Industry, Religion and the British Empire
The mid-Victorians were convinced that their way of life was not only better but also quite unlike that known by their predecessors. The birth of industrialism, discoveries in science and a developing understanding of the natural world were all tangible evidence of progress.
Bolstered by a newly secure Christian belief, they were confident that their generation would leave behind a stable legacy on which the next would build. This was the comfortable, assured feeling that British visitors took with them to the Exhibition. There they expected and found an affirmation that God was in his heaven and all was right with the world.
Britain was the most powerful and important nation in the world, with an empire that encircled the globe, and dominated not only militarily but also in terms of civilian skills. Had not British engineers laid railway tracks around the globe so that these iron arteries of Empire could bring the benefits of civilization and the industrial revolution to all?
In May of 1851 these self-congratulatory thoughts would have been in the minds of visitors as they travelled from all parts of the country to the Exhibition in London. As they entered Hyde Park such thoughts would have been confirmed by the size, magnificence and structural perfection of the building that met their eyes. With the sun reflected in its massive glass surface they would undoubtedly have agreed with the magazine Punch that it was 'a Crystal Palace' .
From the entrance the nave stretched apparently endlessly until the brightly painted iron pillars and girders in blue, yellow and red merged into grey in the distance. Everywhere was a feeling of light and colour with the great dark red banners hanging from the galleries telling of the myriad manufactured goods of Britain, the raw materials and exotic productions of her Empire, while farther back lay all the other strange countries of the world to explore.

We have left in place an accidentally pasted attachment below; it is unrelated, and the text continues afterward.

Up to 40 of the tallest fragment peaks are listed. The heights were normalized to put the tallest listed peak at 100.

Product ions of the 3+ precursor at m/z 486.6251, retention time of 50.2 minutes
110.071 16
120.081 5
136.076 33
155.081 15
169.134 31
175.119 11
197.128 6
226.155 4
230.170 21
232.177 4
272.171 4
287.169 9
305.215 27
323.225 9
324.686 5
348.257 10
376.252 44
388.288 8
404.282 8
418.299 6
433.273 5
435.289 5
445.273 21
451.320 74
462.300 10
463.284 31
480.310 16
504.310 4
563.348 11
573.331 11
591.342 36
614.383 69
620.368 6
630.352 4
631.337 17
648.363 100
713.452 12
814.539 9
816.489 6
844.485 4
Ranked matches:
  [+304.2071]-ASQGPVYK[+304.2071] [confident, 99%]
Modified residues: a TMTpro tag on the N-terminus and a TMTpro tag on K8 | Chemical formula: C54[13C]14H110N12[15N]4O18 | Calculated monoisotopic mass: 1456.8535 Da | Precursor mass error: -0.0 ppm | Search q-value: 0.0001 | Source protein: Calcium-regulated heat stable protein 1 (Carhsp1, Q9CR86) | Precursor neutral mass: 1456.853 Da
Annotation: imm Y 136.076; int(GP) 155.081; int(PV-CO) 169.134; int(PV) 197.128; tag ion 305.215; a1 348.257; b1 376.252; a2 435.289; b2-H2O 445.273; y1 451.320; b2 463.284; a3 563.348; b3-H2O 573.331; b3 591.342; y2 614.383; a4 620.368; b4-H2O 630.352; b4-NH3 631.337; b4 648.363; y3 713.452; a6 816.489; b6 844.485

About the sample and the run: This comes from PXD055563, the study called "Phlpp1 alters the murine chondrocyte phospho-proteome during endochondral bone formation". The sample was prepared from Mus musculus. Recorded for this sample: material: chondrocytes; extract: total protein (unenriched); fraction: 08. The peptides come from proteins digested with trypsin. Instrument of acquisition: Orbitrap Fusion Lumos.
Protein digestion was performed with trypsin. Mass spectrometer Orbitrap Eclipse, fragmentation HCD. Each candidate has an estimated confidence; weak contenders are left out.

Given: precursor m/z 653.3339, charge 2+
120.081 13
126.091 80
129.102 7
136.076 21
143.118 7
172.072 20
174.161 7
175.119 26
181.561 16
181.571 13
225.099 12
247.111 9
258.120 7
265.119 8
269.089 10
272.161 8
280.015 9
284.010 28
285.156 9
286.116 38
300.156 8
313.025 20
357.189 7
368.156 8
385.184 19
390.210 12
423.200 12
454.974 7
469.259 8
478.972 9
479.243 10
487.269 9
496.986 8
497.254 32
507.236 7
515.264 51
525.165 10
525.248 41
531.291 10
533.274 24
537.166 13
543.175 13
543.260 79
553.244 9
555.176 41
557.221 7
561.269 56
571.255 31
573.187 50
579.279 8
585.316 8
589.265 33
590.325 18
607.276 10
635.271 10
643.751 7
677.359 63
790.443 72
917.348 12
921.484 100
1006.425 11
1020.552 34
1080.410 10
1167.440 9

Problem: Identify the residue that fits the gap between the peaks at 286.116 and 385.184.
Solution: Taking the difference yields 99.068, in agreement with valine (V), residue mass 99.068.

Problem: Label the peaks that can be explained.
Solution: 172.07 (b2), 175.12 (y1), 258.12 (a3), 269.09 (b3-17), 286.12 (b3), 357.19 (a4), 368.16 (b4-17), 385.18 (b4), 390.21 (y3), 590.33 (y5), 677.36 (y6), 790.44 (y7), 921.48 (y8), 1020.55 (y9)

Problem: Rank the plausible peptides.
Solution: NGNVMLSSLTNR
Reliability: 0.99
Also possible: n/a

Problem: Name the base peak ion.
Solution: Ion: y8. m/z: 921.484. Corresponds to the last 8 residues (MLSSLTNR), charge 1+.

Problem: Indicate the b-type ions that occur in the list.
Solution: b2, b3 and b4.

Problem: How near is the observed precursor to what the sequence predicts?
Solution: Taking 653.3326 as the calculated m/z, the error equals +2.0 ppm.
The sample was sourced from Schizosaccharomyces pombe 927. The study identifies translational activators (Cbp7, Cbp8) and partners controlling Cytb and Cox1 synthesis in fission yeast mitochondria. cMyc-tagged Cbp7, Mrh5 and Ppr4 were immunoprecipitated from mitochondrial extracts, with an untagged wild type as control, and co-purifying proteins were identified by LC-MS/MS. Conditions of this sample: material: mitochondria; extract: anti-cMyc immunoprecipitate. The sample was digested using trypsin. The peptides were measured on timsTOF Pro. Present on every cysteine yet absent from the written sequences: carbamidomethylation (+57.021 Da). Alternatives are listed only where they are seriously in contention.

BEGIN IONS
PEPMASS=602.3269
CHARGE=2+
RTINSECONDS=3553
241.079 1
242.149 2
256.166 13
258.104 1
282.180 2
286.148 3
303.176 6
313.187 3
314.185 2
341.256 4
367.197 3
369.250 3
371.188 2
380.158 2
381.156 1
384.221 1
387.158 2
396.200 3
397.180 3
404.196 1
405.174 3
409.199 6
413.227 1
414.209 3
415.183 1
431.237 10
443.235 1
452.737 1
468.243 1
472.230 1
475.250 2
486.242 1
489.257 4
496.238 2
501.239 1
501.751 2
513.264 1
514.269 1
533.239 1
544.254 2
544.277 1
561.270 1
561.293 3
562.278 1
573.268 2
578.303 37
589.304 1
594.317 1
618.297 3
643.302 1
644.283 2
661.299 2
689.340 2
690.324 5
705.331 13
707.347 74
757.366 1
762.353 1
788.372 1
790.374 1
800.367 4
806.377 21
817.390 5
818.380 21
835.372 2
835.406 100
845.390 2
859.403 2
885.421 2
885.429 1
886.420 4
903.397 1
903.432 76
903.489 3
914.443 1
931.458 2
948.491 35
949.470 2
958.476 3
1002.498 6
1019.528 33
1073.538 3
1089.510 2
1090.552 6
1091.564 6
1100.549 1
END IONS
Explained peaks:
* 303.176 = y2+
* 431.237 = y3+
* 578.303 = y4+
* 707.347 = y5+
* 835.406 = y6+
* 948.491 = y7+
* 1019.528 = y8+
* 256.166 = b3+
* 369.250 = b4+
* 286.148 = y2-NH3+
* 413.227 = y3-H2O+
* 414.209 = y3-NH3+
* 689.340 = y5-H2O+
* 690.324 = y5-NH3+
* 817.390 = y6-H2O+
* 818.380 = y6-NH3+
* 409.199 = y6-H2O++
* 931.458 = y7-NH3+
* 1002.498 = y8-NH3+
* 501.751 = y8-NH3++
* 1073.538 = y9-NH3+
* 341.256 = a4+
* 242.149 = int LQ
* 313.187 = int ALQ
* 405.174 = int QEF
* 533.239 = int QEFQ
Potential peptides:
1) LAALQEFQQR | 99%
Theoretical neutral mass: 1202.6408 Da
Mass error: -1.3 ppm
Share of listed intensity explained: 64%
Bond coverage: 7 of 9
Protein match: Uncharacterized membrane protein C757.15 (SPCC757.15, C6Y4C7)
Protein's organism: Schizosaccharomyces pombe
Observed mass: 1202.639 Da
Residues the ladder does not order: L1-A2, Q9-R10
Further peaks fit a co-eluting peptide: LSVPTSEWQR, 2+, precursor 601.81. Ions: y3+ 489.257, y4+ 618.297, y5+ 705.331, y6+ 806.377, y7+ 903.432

Gradually the visitor would become aware of the sound of water splashing from Ostler's enormous glass fountain that stood at the very centre of the building, behind vast iron gates from the Coalbrookdale Iron Company. These gates still exist, moved westwards from their original position in the exhibition site, on the carriageway between Hyde Park and Kensington Gardens at the eastern approach to the Albert Memorial. Above the sound of the fountain and the clamour of the 40,000 other people, who, on an average day would have been in the building with them, was the sonorous rumble of a great pipe organ.
By the time the exhibition closed on 15 October 1851 more than 6 million people had passed through its doors. The vast majority of these were the ordinary people of Britain who came from every corner of the land, some of them seeing London, let alone the marvels of the Exhibition, for the first time. Many were brought from the North by the enterprising Thomas Cook who had just started running temperance excursion trains. When they arrived they were as amazed and impressed by the productions of industry and the ingenious scientific gadgetry, much of it now preserved in the Science Museum, as by the decorative and applied arts that today's visitor can see in the Victoria and Albert Museum.